The artist resale right (ARR), also known by the French term droit de suite, is the inalienable right of the artist and his estate to receive a royalty on any resale of his artworks.
Unlike other creators, such as musicians, screenwriters, and authors, artists earn money only from the initial sale of their works. However, artworks are often actively traded on the secondary market and may witness price increases over time. The ARR was introduced to ensure that artists benefit from the subsequent economic value creation of their artworks.
On an international level the ARR was introduced in article 14ter of the Berne Convention for the Protection of Literary and Artistic Works (1948). However, it was optional and many contracting states did not implement the ARR into their national laws.
The Situation in the EU:
On 13 October 2001, the EU adopted the Directive on the resale right for the benefit of the author of an original work of art (2001/84/EC) in order to harmonise the ARR. Member States then had over ten years to fully implement it (until 1 January 2012).
The 2001 Directive sets out the following key provisions:
- The ARR does not apply to any resales executed between two individuals acting in their private capacity, i.e. neither party is an art market professional;
- Member States have to define a minimum sale price triggering the ARR, which must not exceed EUR 3,000;
- Calculation of the ARR is based on the sale price (and not adjust the profit versus the previous sale);
- Royalties are calculated on a sliding scale from 4% to 0,25% of the sale price and are capped at EUR 12,500 per sale;
- Royalties are normally borne by the seller;
- The ARR is enjoyed not only by the artist but also by his estate for a period of up to 70 years following the artist’s death (the same term as copyright in the EU and Switzerland).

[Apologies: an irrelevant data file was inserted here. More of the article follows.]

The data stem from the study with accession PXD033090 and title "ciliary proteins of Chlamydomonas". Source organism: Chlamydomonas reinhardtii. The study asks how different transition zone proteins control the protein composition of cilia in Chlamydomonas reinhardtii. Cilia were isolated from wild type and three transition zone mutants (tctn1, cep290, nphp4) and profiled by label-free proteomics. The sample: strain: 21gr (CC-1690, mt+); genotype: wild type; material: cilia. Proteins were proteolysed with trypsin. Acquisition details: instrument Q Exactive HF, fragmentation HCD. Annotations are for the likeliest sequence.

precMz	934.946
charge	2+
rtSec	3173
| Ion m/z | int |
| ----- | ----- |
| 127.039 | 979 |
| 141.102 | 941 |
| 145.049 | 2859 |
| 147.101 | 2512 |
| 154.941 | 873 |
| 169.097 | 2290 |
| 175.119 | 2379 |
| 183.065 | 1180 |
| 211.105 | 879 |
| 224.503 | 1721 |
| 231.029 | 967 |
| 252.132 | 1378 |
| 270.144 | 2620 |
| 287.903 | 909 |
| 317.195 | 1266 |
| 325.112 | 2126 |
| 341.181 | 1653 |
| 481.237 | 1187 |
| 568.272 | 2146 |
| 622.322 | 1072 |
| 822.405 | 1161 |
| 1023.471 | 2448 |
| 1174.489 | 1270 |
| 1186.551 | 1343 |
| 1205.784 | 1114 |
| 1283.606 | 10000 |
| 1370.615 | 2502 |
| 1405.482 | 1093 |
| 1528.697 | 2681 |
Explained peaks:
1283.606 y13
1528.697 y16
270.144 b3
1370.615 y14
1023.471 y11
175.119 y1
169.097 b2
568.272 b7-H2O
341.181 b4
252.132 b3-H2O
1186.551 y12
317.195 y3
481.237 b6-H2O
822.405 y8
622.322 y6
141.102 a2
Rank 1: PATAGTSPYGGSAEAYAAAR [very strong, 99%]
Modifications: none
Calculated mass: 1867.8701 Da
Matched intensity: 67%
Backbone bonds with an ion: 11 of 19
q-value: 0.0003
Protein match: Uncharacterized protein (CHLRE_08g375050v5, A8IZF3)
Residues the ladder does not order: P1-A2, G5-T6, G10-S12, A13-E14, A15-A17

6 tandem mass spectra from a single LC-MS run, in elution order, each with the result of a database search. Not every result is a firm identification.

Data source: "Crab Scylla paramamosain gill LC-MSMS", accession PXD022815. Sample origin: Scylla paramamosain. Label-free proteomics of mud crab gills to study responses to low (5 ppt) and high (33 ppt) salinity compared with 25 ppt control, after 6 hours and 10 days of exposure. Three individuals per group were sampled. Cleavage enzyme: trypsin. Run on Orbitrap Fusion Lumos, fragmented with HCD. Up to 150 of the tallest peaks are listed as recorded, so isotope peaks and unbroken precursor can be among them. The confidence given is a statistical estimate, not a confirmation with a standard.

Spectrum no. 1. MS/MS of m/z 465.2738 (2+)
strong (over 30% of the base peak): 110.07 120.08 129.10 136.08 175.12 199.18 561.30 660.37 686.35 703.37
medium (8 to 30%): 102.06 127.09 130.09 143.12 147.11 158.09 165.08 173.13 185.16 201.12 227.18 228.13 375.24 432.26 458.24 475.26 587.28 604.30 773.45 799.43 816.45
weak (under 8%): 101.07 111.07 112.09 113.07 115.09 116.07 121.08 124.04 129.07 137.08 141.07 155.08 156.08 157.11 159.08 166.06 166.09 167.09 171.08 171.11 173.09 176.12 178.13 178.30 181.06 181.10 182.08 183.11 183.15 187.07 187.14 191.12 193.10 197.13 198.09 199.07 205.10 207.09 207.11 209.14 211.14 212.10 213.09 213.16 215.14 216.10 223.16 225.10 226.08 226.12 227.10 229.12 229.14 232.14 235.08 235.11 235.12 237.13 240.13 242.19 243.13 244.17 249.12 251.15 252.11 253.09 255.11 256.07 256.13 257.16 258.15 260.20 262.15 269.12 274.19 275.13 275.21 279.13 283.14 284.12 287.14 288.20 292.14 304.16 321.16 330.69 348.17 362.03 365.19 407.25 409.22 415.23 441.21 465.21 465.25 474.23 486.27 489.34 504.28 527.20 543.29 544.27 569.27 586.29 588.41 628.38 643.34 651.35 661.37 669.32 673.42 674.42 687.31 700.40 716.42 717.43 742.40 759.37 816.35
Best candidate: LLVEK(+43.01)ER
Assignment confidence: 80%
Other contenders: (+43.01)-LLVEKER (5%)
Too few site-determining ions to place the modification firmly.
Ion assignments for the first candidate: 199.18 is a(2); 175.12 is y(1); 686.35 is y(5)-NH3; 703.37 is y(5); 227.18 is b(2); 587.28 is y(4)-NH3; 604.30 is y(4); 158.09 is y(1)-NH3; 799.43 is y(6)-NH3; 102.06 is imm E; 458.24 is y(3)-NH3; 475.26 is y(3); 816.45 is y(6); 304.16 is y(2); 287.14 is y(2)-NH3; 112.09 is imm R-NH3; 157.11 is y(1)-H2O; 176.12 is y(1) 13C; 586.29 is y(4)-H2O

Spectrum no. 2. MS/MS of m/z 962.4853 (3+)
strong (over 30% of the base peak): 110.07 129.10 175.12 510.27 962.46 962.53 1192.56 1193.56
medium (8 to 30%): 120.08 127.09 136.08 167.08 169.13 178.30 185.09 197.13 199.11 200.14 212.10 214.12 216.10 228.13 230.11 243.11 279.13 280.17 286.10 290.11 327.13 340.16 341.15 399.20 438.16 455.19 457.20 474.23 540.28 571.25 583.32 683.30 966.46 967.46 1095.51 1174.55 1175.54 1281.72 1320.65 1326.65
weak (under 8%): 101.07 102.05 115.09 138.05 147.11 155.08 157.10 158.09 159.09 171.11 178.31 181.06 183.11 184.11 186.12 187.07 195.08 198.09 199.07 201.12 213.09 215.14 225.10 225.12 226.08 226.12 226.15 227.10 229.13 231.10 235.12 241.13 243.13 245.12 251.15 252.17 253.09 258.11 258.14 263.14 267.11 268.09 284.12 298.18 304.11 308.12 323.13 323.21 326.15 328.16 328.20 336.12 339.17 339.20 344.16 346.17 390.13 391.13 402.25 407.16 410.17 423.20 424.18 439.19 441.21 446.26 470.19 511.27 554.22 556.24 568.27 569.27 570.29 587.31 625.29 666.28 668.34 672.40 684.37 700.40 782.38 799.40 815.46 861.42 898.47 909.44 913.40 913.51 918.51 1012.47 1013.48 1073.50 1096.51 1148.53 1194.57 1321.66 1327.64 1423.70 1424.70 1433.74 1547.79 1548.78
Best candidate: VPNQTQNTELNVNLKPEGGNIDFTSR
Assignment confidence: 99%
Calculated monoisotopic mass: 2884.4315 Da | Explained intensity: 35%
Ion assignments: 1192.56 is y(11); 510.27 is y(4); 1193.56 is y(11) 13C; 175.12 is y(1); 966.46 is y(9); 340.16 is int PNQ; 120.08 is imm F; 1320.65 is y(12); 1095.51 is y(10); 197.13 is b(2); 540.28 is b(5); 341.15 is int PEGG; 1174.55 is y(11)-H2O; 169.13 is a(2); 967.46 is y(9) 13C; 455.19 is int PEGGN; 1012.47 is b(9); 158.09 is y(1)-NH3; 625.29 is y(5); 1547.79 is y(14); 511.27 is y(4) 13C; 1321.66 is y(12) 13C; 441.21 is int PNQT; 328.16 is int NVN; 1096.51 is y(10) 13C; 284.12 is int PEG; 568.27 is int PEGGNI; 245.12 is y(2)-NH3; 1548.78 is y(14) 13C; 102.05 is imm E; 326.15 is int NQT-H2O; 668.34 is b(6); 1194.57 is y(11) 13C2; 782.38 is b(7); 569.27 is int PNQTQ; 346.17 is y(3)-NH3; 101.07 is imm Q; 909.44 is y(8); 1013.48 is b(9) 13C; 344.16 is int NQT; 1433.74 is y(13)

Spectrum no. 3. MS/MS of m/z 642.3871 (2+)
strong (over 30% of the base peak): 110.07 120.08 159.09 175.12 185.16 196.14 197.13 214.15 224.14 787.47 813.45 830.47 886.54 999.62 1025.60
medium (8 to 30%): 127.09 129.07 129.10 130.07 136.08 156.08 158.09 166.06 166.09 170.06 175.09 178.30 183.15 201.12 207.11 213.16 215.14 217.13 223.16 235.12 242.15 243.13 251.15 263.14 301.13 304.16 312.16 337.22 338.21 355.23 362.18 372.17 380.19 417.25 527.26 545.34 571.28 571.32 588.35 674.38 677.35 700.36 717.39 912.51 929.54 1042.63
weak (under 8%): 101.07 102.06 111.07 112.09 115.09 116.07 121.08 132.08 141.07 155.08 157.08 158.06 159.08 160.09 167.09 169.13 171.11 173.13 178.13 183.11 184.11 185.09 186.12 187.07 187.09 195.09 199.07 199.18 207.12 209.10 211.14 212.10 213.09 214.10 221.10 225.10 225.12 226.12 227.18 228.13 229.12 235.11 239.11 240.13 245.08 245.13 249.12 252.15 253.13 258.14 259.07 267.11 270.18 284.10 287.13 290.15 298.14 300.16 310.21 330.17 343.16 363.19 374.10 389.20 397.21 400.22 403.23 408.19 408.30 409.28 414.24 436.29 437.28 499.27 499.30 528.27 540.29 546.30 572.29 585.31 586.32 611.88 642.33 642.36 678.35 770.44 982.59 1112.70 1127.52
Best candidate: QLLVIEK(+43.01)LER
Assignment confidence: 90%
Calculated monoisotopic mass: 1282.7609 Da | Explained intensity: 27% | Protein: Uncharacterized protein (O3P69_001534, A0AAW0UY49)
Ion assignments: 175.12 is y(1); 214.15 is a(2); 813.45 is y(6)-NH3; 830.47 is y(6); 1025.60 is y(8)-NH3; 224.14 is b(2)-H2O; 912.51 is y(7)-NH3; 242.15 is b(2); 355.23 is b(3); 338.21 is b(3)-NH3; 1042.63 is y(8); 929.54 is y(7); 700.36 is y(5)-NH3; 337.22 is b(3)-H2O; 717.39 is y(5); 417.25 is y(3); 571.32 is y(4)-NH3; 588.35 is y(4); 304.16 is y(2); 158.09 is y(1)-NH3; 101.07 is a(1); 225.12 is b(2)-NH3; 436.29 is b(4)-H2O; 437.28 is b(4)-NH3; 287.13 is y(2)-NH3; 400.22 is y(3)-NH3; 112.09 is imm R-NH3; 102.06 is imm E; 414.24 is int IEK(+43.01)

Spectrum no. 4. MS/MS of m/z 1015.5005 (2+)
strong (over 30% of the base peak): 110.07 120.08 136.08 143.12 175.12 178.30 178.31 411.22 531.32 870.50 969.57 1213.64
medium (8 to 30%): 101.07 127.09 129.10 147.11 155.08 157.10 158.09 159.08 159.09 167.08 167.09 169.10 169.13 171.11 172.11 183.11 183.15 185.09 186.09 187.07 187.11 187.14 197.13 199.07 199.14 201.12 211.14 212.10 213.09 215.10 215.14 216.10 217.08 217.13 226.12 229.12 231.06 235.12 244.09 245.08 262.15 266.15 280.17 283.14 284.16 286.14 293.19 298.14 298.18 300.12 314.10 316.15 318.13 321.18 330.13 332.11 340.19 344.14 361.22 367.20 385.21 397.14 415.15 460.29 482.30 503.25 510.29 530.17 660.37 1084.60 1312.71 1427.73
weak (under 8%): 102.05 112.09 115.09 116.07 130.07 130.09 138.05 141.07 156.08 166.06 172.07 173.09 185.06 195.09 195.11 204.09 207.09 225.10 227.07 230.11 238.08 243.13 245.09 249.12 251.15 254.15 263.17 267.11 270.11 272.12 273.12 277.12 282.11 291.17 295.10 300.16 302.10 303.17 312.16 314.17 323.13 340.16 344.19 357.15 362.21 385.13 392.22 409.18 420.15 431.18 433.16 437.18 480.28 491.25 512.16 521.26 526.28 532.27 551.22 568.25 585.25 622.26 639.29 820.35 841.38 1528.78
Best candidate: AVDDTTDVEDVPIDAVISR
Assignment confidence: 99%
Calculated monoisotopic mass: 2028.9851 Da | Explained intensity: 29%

According to art. 7 para. 1 of the 2001 Directive, the ARR is subject to the rule of reciprocity. This means that artists who are non-EU nationals only benefit from resales of their artworks in the EU if the legislation in the non-EU country also grants royalties to EU-artists.
The Situation in Switzerland:
Although Switzerland is a signatory to the Berne Convention, it never implemented the ARR under its national Copyright Act. As a result, Swiss artists do not collect any royalties when their artworks are resold, neither in Switzerland nor in the EU.
Despite being the subject of several parliamentary requests, Switzerland has repeatedly decided against the introduction of the ARR. The key requests are summarised below:
(i) Postulate of Doris Morf
When the Swiss Federal Copyright Act was comprehensively revised, the Federal Council’s dispatch of 29 August 1984 did not discuss the ARR.
As a result, the parliamentarian Doris Morf, by way of a postulate dated 9 March 1988, requested from the Federal Council that the ARR was to be included in the parliamentary discussions on the revised Copyright Act. Ms Morf stressed the necessity to equally treat Swiss artists with other qualified creators that enjoy royalties under Swiss law.
The Federal Council approved the postulate and the Council of State – one of the two legislative chambers of the Swiss parliament – had even agreed on a wording for the ARR (royalties of 5% payable on any resale price exceeding Swiss Francs 10,000). However, the National Council – the other legislative chamber – did not approve. Since in Switzerland, a change in law requires the approval of both legislative chambers, the ARR was not included in the revised Copyright Act. It’s worth noting that a number of famous Swiss artists publicly opposed the concept of ARR.